With the release of several highly successful and critically well-received sci-fi films over the last few years, are we witnessing a great revival within the science fiction genre?
In the last 18 months, sci-fi has returned to the top of the box office. Unadjusted for inflation, Star Wars: The Force Awakens is the most successful film of all time, coming in just shy of $1bn in box office revenue. Rogue One: A Star Wars Story sits nicely at number 7 on that list, having grossed $500 million.
Let’s put that in some kind of context. Adjusted for inflation, The Force Awakens outperformed every Lord of the Rings film, every Batman film, every Indiana Jones film, every Star Wars film except A New Hope, Jurassic Park, The Lion King, and every Disney film ever made except – narrowly – for Snow White and the Seven Dwarfs. In short, it’s been a success.
Other notable films have popped into this list of highest grossing films of all time in the last few years: Captain America Civil War, Deadpool, Jurassic World, Avengers: Age of Ultron, Guardians of the Galaxy, The Hunger Games (both Mockingjay – Part 1 and Catching Fire.)
On television, Star Trek: Discovery is on the way, and shows like The OA, Westworld and a revived X-Files have been gracing our screens.
All this, without listing the innumerable comic book and fantasy shows being produced (Game of Thrones. ‘Nuff said.)
On paper, it looks pretty good, right?
I can’t argue with that, but I have several key concerns.
Too Good To Be True?
The first, and largest concern, is simply to do with originality. Star Wars builds on a fantastic universe created over forty years ago, Star Trek recently celebrated its 50th anniversary. The X-Files was a 90s staple, and most of these comic book characters have been around for years. The 2010’s have been the decade of the reboot.
There’s plenty of original television being produced; much of it is exemplary. I thoroughly enjoyed Stranger Things, for instance. I binge watched Jessica Jones. I’ve heard very good things about The OA. But the fact remains: it’s mostly genre-blending, with science fiction mixed in. It’s diluted, and whilst it’s excellent, has an appetite for true science fiction really returned beyond the desire for nostalgia-ridden reboots and re-imaginings?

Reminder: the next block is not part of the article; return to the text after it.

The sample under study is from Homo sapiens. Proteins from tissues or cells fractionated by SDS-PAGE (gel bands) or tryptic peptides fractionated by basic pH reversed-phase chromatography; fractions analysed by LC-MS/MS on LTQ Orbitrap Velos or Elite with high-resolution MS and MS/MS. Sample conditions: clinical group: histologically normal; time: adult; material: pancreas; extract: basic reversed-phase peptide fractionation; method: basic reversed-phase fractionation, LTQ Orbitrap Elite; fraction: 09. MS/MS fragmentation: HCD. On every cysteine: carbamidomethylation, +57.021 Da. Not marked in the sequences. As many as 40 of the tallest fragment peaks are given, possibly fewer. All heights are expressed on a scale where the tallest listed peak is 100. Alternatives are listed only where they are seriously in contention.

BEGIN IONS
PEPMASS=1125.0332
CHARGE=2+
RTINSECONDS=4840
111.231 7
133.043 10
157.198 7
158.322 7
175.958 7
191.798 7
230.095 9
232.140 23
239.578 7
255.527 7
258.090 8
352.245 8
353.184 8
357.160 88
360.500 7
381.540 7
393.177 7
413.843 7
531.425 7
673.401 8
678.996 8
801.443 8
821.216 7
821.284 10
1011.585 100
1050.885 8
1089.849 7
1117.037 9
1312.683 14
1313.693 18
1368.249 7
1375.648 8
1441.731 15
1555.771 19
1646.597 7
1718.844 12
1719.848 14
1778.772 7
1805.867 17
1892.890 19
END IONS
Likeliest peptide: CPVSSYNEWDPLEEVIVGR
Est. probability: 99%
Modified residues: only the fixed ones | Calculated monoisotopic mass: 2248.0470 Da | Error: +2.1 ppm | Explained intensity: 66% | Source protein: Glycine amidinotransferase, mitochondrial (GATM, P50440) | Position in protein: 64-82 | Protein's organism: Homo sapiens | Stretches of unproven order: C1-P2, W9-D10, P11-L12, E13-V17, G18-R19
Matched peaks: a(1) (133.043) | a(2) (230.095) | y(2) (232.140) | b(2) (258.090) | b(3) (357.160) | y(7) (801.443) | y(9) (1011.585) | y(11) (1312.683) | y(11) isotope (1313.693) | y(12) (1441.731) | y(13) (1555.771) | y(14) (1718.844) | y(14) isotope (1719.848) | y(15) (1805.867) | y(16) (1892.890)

Can we really envisage a brand new, space-based, television show, for instance? A new Firefly – set in a brand new spaceship in a brand new sci-fi universe? It feels like it’s been a while.
In the interests of fairness, I should point out that Syfy has recently produced the well-received The Expanse, which I haven’t yet seen.
Nonetheless, it seems a far cry from the 90s where there seemed to be a glut of now-cult shows. Andromeda, Stargate SG-1, Stargate Atlantis, Stargate Universe, Farscape, Babylon 5, Star Trek: Deep Space Nine and Star Trek: Voyager to name but a few. So too in the early 00s, with Firefly, Star Trek: Enterprise, Battlestar Galactica and hundreds of Stargate episodes following suit.
Time Changes Everything
Has time moved on? Have we simply lost the desire for this setting, or is it that the very nature of such a show is rooted in the memory of cheap sets, cheesy acting and episodic plots that have very much fallen out of fashion in favour of long-term story arcs. I’m certainly not advocating a return to any of these, but surely a space-based opera could work with modern qualities attached? I still feel a pang of anger about the under-appreciation of Stargate Universe, which gave blending a space opera through a modern lens a damn, good shot yet was panned by many fans as being too dark.
In an era when the very wonderful Breaking Bad is held up as the most critically acclaimed show of the last decade, I don’t think darkness is too tall a hurdle to overcome.
Star Trek: Discovery could well be something of a litmus test. Can it work? Can it reimagine Roddenberry’s vision in arguably even darker social times, modernise it, and make it appealing? If not, I don’t think we’ll see much movement on the television front for some time. If it does, it will still be a well established franchise, but we might see an increased willingness on the part of television executives to – pardon the pun – go a little more boldly where no man has gone before.
And what for film? With Star Wars and – again – Star Trek set to sweep the box office for at least the next three to five years, and a seemingly endless conveyor belt of Marvel comic films landing, what does the future hold?
I think the nature of our viewing has changed in the last few decades. I think the movie studios will reserve the investment for the money-spinners: the franchises, reboots and re-imaginings they know will guarantee their millions. We might get the odd Interstellar, where the director’s weight carries enough clout to justify the spend. After all, just 39% of Hollywood movies between 2005 and 2014 were “truly original” ie. not a sequel, remake or reboot.
It is in the Netflix-era of premium subscription services where more artistic license is being afforded. If Star Trek: Discovery thrives, I’d expect to see a few more out and out sci-fi series hit the services in the coming years where writers are afforded the freedom to flex their creative muscle and thrash out new and innovative ideas.
Watch this space.